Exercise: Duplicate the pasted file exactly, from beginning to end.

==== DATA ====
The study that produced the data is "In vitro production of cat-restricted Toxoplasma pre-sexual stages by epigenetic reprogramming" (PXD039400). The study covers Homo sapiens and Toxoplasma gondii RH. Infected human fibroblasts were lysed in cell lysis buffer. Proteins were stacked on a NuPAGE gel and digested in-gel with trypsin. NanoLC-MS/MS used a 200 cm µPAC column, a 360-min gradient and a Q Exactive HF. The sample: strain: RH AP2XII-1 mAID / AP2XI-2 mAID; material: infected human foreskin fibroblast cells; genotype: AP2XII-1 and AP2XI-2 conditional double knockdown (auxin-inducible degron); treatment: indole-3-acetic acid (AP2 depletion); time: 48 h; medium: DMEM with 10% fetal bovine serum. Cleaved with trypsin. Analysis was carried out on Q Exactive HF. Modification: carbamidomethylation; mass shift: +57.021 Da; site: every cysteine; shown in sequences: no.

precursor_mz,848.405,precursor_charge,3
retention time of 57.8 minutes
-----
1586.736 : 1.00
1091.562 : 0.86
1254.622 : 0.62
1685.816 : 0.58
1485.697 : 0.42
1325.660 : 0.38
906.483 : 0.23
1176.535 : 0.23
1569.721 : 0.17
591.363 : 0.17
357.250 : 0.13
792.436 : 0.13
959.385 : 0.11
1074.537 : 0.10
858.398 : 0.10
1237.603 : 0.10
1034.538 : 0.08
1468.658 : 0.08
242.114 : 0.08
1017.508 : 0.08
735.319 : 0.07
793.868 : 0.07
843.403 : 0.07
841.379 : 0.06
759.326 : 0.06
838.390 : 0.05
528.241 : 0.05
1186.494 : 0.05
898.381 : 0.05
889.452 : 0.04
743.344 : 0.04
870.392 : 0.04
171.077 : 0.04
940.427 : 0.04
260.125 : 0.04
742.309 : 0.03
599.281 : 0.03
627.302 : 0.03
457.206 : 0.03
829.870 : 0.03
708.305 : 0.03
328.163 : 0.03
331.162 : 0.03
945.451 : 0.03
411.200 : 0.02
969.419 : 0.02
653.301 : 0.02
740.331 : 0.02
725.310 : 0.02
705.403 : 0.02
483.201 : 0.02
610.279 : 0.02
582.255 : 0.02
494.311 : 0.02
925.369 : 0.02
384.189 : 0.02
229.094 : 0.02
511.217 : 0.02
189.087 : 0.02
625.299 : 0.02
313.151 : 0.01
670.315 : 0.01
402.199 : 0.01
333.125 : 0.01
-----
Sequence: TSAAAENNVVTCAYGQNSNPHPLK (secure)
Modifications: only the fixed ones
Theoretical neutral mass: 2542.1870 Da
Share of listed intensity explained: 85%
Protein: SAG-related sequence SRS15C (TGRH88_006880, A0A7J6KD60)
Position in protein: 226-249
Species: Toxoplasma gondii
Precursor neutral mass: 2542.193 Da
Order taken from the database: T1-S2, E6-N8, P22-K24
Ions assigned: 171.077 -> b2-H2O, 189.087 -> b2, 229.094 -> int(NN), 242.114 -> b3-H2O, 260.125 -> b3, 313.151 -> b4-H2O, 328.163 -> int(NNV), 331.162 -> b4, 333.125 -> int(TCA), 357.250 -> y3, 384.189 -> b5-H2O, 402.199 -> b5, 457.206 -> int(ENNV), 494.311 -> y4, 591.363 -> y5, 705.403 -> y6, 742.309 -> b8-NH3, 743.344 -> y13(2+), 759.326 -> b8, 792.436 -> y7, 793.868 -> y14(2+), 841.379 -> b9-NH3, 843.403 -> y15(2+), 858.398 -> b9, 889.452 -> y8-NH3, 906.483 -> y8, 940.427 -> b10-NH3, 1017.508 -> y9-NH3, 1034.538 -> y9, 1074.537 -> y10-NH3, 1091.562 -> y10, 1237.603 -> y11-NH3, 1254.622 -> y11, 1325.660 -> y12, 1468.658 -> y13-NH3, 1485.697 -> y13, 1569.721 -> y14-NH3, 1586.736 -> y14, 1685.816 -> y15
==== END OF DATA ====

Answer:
The study that produced the data is "In vitro production of cat-restricted Toxoplasma pre-sexual stages by epigenetic reprogramming" (PXD039400). The study covers Homo sapiens and Toxoplasma gondii RH. Infected human fibroblasts were lysed in cell lysis buffer. Proteins were stacked on a NuPAGE gel and digested in-gel with trypsin. NanoLC-MS/MS used a 200 cm µPAC column, a 360-min gradient and a Q Exactive HF. The sample: strain: RH AP2XII-1 mAID / AP2XI-2 mAID; material: infected human foreskin fibroblast cells; genotype: AP2XII-1 and AP2XI-2 conditional double knockdown (auxin-inducible degron); treatment: indole-3-acetic acid (AP2 depletion); time: 48 h; medium: DMEM with 10% fetal bovine serum. Cleaved with trypsin. Analysis was carried out on Q Exactive HF. Modification: carbamidomethylation; mass shift: +57.021 Da; site: every cysteine; shown in sequences: no.

precursor_mz,848.405,precursor_charge,3
retention time of 57.8 minutes
-----
1586.736 : 1.00
1091.562 : 0.86
1254.622 : 0.62
1685.816 : 0.58
1485.697 : 0.42
1325.660 : 0.38
906.483 : 0.23
1176.535 : 0.23
1569.721 : 0.17
591.363 : 0.17
357.250 : 0.13
792.436 : 0.13
959.385 : 0.11
1074.537 : 0.10
858.398 : 0.10
1237.603 : 0.10
1034.538 : 0.08
1468.658 : 0.08
242.114 : 0.08
1017.508 : 0.08
735.319 : 0.07
793.868 : 0.07
843.403 : 0.07
841.379 : 0.06
759.326 : 0.06
838.390 : 0.05
528.241 : 0.05
1186.494 : 0.05
898.381 : 0.05
889.452 : 0.04
743.344 : 0.04
870.392 : 0.04
171.077 : 0.04
940.427 : 0.04
260.125 : 0.04
742.309 : 0.03
599.281 : 0.03
627.302 : 0.03
457.206 : 0.03
829.870 : 0.03
708.305 : 0.03
328.163 : 0.03
331.162 : 0.03
945.451 : 0.03
411.200 : 0.02
969.419 : 0.02
653.301 : 0.02
740.331 : 0.02
725.310 : 0.02
705.403 : 0.02
483.201 : 0.02
610.279 : 0.02
582.255 : 0.02
494.311 : 0.02
925.369 : 0.02
384.189 : 0.02
229.094 : 0.02
511.217 : 0.02
189.087 : 0.02
625.299 : 0.02
313.151 : 0.01
670.315 : 0.01
402.199 : 0.01
333.125 : 0.01
-----
Sequence: TSAAAENNVVTCAYGQNSNPHPLK (secure)
Modifications: only the fixed ones
Theoretical neutral mass: 2542.1870 Da
Share of listed intensity explained: 85%
Protein: SAG-related sequence SRS15C (TGRH88_006880, A0A7J6KD60)
Position in protein: 226-249
Species: Toxoplasma gondii
Precursor neutral mass: 2542.193 Da
Order taken from the database: T1-S2, E6-N8, P22-K24
Ions assigned: 171.077 -> b2-H2O, 189.087 -> b2, 229.094 -> int(NN), 242.114 -> b3-H2O, 260.125 -> b3, 313.151 -> b4-H2O, 328.163 -> int(NNV), 331.162 -> b4, 333.125 -> int(TCA), 357.250 -> y3, 384.189 -> b5-H2O, 402.199 -> b5, 457.206 -> int(ENNV), 494.311 -> y4, 591.363 -> y5, 705.403 -> y6, 742.309 -> b8-NH3, 743.344 -> y13(2+), 759.326 -> b8, 792.436 -> y7, 793.868 -> y14(2+), 841.379 -> b9-NH3, 843.403 -> y15(2+), 858.398 -> b9, 889.452 -> y8-NH3, 906.483 -> y8, 940.427 -> b10-NH3, 1017.508 -> y9-NH3, 1034.538 -> y9, 1074.537 -> y10-NH3, 1091.562 -> y10, 1237.603 -> y11-NH3, 1254.622 -> y11, 1325.660 -> y12, 1468.658 -> y13-NH3, 1485.697 -> y13, 1569.721 -> y14-NH3, 1586.736 -> y14, 1685.816 -> y15